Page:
Government reforms in Africa’s second largest producer, Angola’s oil sector including the targeted part-privatisation of its national oil company, SONANGOL by 2022, is already yielding positive results, as new investments are expected to be witnessed in the sector.
While many and new oil producers are reviewing regulations and exploring cost-cutting measures, Nigeria continues to cling on to its refineries and assets that have remained unprofitable for many years, and have become a burden to the economy.
President Muhammadu Buhari-led administration had hinted at listing the Nigerian National Petroleum Corporation (NNPC), on the stock market as a way of doing away with its losses.
Till date, however, the loss-making entity continues to struggle, recording losses in the region of N600billion from January 2015 to December 2018. Nigeria’s refineries under the management of the NNPC made a cumulative loss of N123.25billion from January to October 2019, latest figures have shown.
An analysis of data in the October 2019 oil and gas report of the NNPC showed that all three entities recorded losses during the period under review. Refineries under NNPC management include the Kaduna Refining and Petrochemical Company, Port Harcourt Refining Company, and Warri Refining and Petrochemical Company.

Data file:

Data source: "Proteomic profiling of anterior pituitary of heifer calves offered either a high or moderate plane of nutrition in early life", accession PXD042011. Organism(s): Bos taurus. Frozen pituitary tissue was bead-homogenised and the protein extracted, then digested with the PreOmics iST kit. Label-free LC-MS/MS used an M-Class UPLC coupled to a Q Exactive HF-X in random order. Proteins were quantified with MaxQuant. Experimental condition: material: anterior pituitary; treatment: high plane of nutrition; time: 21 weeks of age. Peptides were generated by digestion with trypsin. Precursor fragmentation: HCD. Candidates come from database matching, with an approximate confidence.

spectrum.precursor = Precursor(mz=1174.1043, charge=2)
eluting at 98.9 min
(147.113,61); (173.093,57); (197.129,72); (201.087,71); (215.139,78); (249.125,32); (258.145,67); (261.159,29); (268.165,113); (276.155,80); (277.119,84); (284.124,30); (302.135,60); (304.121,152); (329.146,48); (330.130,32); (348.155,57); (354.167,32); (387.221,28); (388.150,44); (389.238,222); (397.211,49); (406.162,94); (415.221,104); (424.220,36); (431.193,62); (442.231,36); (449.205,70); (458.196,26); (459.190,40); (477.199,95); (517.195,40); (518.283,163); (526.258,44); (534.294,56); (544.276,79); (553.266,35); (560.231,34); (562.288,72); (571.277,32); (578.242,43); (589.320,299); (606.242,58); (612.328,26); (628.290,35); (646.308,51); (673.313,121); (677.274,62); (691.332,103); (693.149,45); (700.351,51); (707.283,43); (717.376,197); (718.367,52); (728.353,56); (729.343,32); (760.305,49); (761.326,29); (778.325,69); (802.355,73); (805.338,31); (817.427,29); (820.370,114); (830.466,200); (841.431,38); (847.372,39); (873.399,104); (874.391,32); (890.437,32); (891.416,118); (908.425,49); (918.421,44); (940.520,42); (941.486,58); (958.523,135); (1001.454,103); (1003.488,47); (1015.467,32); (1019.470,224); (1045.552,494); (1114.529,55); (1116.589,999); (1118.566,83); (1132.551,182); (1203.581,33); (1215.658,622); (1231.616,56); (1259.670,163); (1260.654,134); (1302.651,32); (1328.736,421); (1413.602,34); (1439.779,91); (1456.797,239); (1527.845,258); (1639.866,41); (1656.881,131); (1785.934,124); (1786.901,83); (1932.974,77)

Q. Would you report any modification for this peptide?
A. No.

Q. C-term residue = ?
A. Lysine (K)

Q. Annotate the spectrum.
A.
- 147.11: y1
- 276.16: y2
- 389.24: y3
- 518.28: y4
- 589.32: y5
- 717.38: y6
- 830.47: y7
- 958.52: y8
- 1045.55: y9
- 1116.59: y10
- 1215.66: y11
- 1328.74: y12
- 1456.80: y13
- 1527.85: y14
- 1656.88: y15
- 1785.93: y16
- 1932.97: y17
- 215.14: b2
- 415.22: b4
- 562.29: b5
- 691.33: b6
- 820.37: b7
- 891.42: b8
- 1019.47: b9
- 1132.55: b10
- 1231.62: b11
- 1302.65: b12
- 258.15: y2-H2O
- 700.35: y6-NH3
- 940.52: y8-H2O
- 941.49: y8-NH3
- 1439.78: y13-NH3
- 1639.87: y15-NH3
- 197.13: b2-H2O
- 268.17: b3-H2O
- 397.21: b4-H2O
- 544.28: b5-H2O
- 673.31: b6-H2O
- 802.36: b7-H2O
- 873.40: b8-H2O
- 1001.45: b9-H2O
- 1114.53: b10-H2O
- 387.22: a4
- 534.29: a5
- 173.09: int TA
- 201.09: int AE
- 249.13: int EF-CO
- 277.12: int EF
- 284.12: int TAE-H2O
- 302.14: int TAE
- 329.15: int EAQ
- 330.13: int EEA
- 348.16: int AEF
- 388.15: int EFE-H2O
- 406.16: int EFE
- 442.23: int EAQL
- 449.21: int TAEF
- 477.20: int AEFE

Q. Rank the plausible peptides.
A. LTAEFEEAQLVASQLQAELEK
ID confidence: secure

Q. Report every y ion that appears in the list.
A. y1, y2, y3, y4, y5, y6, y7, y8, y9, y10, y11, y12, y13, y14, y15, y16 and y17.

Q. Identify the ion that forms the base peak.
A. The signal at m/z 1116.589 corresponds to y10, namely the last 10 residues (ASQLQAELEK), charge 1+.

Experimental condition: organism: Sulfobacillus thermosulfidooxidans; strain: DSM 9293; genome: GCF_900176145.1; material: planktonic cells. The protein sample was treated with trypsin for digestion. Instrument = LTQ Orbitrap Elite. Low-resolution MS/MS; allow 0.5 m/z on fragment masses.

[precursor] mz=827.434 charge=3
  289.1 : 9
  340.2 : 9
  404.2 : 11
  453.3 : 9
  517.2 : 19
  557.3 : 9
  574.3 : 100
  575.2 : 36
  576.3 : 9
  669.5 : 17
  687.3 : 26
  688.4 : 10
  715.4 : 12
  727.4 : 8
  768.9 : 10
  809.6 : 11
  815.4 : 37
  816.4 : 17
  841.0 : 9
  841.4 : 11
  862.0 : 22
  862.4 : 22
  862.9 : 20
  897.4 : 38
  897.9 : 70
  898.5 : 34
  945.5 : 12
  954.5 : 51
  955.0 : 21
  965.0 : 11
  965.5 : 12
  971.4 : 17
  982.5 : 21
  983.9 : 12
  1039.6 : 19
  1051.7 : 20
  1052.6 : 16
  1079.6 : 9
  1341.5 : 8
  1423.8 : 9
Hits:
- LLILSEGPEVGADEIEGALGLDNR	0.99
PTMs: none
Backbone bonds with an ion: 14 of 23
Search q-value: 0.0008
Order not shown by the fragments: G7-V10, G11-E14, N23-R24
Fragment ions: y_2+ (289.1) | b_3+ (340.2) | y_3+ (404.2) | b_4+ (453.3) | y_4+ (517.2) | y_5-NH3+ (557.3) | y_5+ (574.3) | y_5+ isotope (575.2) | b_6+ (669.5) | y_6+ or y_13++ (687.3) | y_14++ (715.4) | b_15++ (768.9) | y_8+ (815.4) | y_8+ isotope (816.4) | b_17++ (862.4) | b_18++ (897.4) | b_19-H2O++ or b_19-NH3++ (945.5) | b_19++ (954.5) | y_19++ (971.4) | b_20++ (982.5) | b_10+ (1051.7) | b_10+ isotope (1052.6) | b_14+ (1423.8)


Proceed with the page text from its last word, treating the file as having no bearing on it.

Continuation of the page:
Just recently, Saudi Arabia’s Saudi Aramco got listed on Tadawul- Saudi Arabia’s stock market with an initial public offering (IPO) valued at about $2trillion.
It is now regarded as the biggest in history, as it comfortably overtook Apple Inc. (AAPL.O) as the world’s most valuable listed firm, and also beating Alibaba Group Holding Ltd.’s record of $25billion listing in 2014.
Angola’s Minister of Mineral Resources and Petroleum, Diamantino Pedro Azevedo, said in London on January 21, that the government had made significant progress in its efforts to restructure the oil and gas sector.
Initial successes include significant cost reductions at Sonangol that have led to the government deciding to list up to 30 per cent of the NOC. The government believes that this will enable the company to not only to raise money for investment, but will also increase its competitive edge.
Further reforms include the privatisation of Sonangol subsidiaries that do not belong to the NOC’s core business of exploration and production. This privatisation process offers significant opportunities for new entrants into Angola’s oil and gas sector.
Initial projections point to foreign direct investment flows of up to $10billion in the next three years, as external players move in to take over from Sonangol in key support service roles previously fulfilled by the NOC.
Capital inflows into bankable projects will be a primary objective of the 2020 effort. Ongoing initiatives being promoted include the 2020 oil and gas licensing round, marginal field development, gas monetisation, and attractive projects across the value chain, including the international tender for the Soyo Refinery, and the ramp-up of the Cabinda and Lobito refineries.